With COVID-19 impacting operations everywhere, and therefore reducing opportunities for making live public announcements, Kubernetes SIG apps co-chair Matt Farina had to take to the CNCF mailing list to introduce the cloud native community to a new hub for CNCF artifacts.
The CNCF Hub is currently in pre-alpha stadium, but aspires to become a central place for Kubernetes users to find packages and configurations. Currently, those interested can for example find ways to install apps via the Helm Hub, security best practices and configurations through the Cloud Native Security Hub, and Operators in the OperatorHub, which can make things quite tricky.
Project maintainers are in a similar boat, since the current structure means that every project with artifacts worth sharing has to look into setting up a central infrastructure itself. And while this doesn’t necessarily have to bother the CNCF right now, it could very well become an issue in the future.
After all, the Operator Framework has been proposed to become part of the CNCF, which would leave users with two officially endorsed projects to search through when needing to install applications, should it be approved. Something not really agreeing with the foundation’s mission to make cloud native computing easier.
To change that, a group of CNCF members including Farina, “representatives from the Operator Framework, KUDO, and Helm” and CNCF executive director Dan Kohn, got together at CloudNativeCon North America last November to discuss the idea of a less fractured approach. The initial specification describes the new hub as “designed to be one hub for all the CNCF projects that provide applications for end-users”.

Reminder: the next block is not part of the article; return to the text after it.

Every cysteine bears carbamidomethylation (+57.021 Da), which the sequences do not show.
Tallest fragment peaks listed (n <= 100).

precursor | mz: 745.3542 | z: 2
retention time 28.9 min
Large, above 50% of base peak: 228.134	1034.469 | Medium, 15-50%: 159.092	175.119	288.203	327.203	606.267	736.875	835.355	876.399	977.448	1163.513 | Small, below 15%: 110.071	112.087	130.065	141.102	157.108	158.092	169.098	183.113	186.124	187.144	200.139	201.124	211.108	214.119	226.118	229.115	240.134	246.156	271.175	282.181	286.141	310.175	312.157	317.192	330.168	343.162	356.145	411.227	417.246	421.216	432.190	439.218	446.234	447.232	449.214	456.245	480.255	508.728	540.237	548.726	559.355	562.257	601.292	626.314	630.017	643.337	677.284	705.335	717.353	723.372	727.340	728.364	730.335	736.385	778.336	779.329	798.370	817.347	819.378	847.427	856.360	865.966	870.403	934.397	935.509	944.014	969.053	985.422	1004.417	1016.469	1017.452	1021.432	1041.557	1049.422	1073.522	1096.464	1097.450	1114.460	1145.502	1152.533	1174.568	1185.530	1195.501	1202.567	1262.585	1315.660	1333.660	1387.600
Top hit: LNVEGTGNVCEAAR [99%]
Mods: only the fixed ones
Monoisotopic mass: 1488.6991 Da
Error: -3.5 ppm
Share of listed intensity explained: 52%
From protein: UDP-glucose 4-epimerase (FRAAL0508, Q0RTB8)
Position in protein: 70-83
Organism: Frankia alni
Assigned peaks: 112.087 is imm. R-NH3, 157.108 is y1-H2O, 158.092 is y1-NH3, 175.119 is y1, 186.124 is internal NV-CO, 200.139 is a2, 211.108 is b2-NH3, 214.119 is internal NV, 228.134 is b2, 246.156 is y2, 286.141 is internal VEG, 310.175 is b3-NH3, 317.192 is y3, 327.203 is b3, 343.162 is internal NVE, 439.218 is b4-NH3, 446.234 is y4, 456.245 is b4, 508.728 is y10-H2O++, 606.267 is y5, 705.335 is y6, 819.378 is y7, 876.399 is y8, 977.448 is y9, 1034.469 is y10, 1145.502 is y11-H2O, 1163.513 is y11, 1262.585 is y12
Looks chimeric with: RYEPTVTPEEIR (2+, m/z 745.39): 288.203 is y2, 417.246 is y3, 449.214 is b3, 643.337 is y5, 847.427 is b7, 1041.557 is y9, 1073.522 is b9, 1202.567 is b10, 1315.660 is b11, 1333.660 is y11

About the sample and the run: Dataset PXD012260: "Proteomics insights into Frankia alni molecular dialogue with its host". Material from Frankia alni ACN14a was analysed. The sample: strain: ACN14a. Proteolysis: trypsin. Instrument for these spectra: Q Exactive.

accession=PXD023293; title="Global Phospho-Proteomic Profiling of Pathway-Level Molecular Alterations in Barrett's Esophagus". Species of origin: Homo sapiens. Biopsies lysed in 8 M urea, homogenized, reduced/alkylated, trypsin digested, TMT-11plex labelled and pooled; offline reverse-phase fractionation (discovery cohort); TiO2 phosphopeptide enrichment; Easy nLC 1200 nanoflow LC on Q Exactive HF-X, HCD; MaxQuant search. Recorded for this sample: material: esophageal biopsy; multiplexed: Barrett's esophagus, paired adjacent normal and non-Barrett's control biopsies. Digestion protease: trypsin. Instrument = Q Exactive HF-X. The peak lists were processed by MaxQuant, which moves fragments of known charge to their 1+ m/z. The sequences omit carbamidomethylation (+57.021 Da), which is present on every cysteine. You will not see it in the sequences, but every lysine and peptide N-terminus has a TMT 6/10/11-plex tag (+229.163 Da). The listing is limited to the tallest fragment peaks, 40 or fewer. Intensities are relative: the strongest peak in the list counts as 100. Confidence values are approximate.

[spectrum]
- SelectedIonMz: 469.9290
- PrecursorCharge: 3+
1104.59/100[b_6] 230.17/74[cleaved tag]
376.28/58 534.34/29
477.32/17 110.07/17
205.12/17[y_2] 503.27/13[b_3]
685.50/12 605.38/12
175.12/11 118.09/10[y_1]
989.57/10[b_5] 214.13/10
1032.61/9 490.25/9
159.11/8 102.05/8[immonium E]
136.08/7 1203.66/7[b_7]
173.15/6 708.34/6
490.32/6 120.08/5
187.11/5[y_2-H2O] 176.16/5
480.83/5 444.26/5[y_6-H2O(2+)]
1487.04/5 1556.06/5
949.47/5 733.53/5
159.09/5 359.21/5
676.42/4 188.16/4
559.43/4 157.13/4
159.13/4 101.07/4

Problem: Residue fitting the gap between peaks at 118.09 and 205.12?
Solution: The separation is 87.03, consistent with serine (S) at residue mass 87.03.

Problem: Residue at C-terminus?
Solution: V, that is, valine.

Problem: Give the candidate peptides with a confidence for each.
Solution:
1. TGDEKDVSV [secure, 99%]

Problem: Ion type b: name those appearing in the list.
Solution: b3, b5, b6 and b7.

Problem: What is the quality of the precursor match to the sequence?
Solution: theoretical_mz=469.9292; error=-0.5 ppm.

It takes some learnings from the more established projects, for example in regards to look and feel, stating that the current layouts aren’t scalable and shouldn’t be considered. The first accessible iteration is therefore rather clean looking, with a simple search bar to look through the currently included 1053 packages, and a short list of recently added packages below.
Unsurprisingly, it still has a long way to go until the project is able to realise all aspects of the initial brief. According to the Hub’s GitHub repo, Helm support is currently still being worked on with more projects to follow. The final vision sees the project being responsible for the software part as well as a clearly defined process to add, update, and remove artifacts, and what it calls “operational responsibilities” to make sure the project doesn’t break anything relying on it.
How exactly this is going to be handled doesn’t seem to be completely clear yet, since for example it’s still up in the air if the Hub is meant to become a sandbox project or if a working group would be a better option to move it along. But the feedback over the coming weeks will probably paint a clearer picture of that.